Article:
In amusement, there are also always your tried and true favorites., If you have a waterpark you have to have an endless river, racing slide, a rafting ride, and a wave pool.

Apart from weather, what outside factors affect sales at Roaring Springs?

The school year. Earlier and earlier school start dates have been a threat to the amusement industry across the country. This year, we did engage in the Save our Summers campaign, where the Boise School District wanted to move the school start date to seven days earlier. We really got the message out that in Idaho, those are the last best days of summer, when people love to be outside.

They compromised; school was supposed to start on August 15 and it’s going to start on August 20.

It’s been a challenging year in the waterpark industry for incidents. The accident in Kansas last year was such an extreme example. That was the tallest waterslide ever built. It had been built by that park; we use the best waterslide manufacturers in the world. Our waterslide provider is out of Canada, in Ontario.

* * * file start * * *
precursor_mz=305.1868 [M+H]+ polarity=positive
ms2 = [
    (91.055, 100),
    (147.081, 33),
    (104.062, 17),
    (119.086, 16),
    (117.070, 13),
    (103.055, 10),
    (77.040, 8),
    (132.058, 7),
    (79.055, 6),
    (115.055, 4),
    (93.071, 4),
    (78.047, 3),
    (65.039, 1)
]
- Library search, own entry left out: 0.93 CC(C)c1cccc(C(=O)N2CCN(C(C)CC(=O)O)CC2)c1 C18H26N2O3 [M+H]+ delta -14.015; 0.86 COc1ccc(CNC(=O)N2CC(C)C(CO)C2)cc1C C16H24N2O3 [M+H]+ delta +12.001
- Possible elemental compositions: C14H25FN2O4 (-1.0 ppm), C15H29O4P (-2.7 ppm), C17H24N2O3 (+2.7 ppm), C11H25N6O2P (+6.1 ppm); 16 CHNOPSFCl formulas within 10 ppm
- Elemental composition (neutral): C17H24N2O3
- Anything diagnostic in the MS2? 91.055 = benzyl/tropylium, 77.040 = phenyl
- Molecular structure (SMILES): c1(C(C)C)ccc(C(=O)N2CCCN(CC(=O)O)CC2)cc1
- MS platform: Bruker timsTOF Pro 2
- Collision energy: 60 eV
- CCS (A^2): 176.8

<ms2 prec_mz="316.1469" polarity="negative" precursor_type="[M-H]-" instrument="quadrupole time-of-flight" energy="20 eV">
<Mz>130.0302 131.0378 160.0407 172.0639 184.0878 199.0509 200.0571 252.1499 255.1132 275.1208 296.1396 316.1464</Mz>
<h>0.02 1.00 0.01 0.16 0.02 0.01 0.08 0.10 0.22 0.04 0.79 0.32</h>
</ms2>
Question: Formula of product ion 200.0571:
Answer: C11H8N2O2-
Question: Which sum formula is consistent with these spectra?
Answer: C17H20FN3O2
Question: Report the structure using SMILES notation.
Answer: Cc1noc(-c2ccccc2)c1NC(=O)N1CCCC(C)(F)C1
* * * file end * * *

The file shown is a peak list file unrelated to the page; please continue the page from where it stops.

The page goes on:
They had had problems with it in the testing phase, and then they opened it and this terrible accident happened. The local media called me to ask me if that could happen here and I said, “No, that isn’t even in the same universe as Roaring Springs. Our rides are all proven to be safe.” That was just a crazy experiment that went terribly wrong, but it ends up affecting the perception of safety of the industry and the insurance rates.

Does the park undertake any water or energy conservation measures?

We certainly work to conserve water from a revenue expense business standpoint. We have a lot of water reclamation systems in the park. There is a million gallons of water circulating through the park at any one time. Six or seven years ago, we put in energy saving measures to help our pumps run at variable speeds. So we try to be a good steward of the environment in terms of water and power.

About Anne Wallace Allen

Anne Wallace Allen is the editor of the Idaho Business Review.